Mistake #10: Your Decree Is Ambiguous

A mindless flick of the pinky finger so “party” reads “parties.” An extra click with cut/copy/paste. Mislabeled parties (“plaintiff” for “defendant”). Or just poor wording. These are all excuses for an ambiguous divorce decree. You and your ex-spouse might understand what “you really meant,” but do not rely on your agreement now to resolve any disputes in the future. Third parties might disagree with you, and years from now so might your ex. If your decree has a typo or is in any way ambiguous, fix it immediately, while the case is still fresh in your and your judge’s minds. If your ex-spouse agrees with you, then you should submit a stipulated amendment to your decree, properly worded and with both of your signatures, for your judge’s review and signature. If your spouse does not, then you will have to prepare a written motion (with a brief of the law, if appropriate) to explain to the judge why you think the decree has a typo or is ambiguous and what you think the decree should really provide.  The burden of presenting evidence to support the revision is on the party seeking the revision, so be sure to have ample evidence to support your position. Copies of your settlement agreement and any writings from your ex-spouse confirming or acting on the agreement are helpful. See, e.g. ER Brenner Co v Brooker Eng Co, 301 Mich 719; 4 NW2d 71 (1942).

I know of an attorney who recommends clients trust their attorneys and take time to rest and relax during the divorce process. Plan a trip, he says. You should trust your attorney, but you should also trust that Murphy’s Law is true. Mistakes can happen. A trip to the Bahamas is tempting but a BIG MISTAKE. Thorough planning and repeated review of your settlement agreement, your decree, and all of the related documents until the ink from your signature dries blue are essential to avoiding these common mistakes.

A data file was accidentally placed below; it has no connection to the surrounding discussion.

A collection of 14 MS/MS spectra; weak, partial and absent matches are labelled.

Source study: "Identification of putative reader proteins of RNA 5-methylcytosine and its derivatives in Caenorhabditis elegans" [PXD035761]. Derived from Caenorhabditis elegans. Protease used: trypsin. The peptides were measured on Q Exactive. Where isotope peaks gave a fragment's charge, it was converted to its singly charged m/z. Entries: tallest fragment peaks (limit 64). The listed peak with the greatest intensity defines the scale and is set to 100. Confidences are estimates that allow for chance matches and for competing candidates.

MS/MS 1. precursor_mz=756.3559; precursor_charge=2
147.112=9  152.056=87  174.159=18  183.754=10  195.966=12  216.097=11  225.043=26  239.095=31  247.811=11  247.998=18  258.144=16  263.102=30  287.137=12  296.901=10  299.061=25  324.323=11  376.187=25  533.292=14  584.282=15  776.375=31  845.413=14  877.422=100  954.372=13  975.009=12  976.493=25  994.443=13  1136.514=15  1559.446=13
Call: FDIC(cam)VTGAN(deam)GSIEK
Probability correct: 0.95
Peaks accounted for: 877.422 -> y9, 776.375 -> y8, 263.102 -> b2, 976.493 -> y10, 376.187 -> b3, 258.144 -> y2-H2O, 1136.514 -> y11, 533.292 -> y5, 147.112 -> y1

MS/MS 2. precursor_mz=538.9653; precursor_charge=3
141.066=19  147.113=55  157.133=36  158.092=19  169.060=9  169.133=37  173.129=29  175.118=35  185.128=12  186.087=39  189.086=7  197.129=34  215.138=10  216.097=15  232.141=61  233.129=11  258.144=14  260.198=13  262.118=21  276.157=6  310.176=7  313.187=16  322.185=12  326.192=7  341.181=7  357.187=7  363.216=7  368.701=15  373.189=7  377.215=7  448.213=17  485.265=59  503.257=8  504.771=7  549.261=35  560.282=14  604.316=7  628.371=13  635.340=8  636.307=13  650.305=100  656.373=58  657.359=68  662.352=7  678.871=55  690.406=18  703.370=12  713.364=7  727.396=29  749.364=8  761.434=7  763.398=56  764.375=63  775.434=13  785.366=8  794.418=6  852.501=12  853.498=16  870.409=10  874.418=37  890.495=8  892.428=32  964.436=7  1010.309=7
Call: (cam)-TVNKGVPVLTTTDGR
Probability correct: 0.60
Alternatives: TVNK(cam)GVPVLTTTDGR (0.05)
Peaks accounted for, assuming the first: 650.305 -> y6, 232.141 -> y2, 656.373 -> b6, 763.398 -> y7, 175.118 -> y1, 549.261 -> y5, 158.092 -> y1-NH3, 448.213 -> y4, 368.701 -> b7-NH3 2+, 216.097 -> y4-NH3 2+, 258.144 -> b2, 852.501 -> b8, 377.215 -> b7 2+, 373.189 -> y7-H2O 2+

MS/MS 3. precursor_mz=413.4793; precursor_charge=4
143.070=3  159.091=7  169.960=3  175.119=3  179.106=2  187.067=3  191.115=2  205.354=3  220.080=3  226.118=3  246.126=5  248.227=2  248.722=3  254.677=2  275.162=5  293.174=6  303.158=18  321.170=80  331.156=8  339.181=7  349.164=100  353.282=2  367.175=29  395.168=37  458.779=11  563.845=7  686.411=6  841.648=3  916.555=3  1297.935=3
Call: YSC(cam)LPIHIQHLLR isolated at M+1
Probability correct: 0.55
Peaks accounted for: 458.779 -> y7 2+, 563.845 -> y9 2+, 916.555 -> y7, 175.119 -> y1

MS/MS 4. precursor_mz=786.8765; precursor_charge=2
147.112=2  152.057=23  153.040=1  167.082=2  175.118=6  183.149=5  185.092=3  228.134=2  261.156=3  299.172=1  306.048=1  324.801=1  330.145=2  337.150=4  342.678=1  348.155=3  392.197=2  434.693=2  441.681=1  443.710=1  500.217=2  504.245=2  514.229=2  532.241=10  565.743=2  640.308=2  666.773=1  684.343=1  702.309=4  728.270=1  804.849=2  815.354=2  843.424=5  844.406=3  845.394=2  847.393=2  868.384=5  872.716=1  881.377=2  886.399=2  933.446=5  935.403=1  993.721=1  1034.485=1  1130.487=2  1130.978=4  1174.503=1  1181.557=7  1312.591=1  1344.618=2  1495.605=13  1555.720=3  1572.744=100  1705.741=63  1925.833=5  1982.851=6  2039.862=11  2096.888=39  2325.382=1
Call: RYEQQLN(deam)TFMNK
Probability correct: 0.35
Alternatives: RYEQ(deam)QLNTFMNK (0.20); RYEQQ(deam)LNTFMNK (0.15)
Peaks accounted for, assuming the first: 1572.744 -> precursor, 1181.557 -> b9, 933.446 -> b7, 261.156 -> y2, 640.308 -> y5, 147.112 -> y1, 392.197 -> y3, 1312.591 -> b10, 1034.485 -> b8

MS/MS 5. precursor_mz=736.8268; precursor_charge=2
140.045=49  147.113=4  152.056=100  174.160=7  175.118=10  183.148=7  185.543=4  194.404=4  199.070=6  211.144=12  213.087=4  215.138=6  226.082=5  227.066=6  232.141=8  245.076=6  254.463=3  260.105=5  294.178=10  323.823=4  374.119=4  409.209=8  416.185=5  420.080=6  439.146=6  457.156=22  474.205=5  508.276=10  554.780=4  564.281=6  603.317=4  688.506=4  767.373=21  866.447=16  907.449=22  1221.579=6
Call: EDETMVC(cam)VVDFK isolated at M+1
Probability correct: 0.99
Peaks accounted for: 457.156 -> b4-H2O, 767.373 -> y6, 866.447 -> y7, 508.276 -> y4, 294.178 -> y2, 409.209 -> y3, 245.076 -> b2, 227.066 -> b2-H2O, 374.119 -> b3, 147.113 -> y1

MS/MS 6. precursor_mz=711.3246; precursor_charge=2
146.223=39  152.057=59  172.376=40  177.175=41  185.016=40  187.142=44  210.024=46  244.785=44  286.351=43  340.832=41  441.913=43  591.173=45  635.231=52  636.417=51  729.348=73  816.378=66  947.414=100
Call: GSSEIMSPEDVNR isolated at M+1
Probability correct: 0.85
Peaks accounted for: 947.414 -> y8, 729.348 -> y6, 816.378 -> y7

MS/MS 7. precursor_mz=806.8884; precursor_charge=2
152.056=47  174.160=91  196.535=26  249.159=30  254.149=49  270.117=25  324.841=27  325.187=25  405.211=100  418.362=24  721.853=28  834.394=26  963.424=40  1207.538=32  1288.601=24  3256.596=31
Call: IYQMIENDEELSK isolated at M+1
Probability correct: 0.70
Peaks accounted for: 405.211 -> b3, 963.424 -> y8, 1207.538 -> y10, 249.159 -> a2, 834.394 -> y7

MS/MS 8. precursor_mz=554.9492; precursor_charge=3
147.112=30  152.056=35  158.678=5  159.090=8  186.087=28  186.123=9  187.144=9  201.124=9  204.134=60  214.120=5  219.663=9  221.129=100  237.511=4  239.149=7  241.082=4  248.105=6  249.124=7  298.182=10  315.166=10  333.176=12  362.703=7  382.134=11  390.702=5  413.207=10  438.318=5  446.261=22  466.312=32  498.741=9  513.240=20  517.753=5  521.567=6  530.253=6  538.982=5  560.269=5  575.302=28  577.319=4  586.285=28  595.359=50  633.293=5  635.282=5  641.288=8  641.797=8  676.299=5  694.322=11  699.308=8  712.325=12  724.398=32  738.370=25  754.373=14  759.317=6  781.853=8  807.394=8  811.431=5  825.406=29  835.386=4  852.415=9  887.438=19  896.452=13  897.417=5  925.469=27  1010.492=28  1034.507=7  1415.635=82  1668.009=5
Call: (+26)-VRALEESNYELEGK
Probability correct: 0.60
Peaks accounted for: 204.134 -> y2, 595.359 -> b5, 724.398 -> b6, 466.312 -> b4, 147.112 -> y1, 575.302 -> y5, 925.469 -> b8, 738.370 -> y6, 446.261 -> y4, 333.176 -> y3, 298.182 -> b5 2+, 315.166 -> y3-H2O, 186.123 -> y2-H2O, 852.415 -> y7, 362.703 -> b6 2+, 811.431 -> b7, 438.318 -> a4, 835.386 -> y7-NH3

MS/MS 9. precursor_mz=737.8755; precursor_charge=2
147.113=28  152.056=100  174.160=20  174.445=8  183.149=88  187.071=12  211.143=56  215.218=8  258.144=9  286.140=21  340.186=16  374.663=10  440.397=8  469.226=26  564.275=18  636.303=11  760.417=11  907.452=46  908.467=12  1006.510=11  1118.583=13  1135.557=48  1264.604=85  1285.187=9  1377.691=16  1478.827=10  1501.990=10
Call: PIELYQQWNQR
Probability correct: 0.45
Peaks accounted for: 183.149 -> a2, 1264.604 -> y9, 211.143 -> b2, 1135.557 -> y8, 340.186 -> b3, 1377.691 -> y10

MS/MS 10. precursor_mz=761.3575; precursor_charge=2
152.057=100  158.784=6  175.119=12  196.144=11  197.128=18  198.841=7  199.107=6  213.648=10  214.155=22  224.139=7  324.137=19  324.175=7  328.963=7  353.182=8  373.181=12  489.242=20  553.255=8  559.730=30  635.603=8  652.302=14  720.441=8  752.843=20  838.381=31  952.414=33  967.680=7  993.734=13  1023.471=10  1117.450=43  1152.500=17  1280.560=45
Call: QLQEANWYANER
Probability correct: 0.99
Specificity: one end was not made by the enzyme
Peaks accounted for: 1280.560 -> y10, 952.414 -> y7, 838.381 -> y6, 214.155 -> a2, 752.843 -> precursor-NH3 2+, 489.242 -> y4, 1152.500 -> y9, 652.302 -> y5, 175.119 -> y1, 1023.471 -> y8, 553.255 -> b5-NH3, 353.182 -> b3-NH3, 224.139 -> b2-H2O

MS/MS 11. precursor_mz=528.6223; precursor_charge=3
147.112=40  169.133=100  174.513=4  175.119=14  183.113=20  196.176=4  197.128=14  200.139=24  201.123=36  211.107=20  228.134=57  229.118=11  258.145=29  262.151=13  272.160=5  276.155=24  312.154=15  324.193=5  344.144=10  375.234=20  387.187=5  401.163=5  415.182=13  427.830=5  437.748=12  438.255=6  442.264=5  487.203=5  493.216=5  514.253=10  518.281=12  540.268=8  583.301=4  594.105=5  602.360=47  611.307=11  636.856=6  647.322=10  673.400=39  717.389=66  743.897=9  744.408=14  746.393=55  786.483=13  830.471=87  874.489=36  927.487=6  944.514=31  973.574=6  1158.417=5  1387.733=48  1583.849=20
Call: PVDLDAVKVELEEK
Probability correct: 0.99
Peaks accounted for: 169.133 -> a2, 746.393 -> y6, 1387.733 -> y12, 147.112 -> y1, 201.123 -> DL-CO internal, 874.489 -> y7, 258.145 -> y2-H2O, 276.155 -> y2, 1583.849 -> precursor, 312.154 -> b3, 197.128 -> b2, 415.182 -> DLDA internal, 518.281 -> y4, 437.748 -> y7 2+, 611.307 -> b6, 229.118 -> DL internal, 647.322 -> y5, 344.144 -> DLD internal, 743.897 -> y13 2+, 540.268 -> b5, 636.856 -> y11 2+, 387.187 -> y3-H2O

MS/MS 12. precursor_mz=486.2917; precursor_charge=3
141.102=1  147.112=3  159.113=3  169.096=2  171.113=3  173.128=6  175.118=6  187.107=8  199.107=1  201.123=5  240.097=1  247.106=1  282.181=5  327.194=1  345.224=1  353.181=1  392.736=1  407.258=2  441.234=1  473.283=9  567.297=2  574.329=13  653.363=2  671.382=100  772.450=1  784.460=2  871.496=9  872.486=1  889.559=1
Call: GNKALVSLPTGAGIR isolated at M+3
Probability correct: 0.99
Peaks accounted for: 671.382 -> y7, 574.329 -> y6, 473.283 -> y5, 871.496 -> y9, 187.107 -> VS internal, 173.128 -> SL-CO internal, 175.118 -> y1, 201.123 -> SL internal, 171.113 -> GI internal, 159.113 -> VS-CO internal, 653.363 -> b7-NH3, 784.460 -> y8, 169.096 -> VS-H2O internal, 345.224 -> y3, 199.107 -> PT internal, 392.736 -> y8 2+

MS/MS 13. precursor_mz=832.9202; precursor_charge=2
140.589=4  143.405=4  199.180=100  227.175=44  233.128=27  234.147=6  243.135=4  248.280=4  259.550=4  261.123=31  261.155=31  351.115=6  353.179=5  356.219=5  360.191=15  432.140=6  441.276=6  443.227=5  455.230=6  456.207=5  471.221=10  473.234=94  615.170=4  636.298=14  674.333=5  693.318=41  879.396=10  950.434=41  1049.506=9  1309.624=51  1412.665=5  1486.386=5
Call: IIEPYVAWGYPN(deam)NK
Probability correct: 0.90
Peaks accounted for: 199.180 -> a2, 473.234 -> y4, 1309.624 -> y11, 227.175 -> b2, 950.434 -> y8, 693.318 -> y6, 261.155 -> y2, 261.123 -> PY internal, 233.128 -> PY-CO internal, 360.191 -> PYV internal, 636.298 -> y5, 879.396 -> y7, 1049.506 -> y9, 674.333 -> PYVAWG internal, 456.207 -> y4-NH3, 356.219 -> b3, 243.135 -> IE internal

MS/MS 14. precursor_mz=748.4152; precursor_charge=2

Once made, they are difficult to undo. Instead of having money for your trip to the Bahamas, you could end up indebted to your ex and embarrassed in court for trying to wiggle out of a bad deal.

Note: This is Part 4 of a four-part series on the top 10 mistakes made after a divorce and how to avoid them. Click here to read Part 1, click hereto read Part 2, and click here to read Part 3.

Jennifer M. Paine is an Associate Attorney in the Detroit, Michigan office of Cordell & Cordell P.C. She is licensed to practice in Michigan, and has been admitted pro hac vice in Illinois, Ohio, and the United States Court of Federal Claims. Ms. Paine received her BA in English and Mathematics from Albion College and graduated Summa Cum Laude. She received her Juris Doctorate from MSU College of Law and graduated Summa Cum Laude.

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One comment on “Post-divorce mistakes and how to avoid them (Part 4)

    There’s no substitute for expert legal advice
    Nice series of posts. I think the thing that stands out most form the list of 10, is the fact that it’s the smallest things that, when overlooked, can have the biggest impact in the months and years after a divorce.

    It really goes to show that there genuinely is no real substitute for proper legal advice.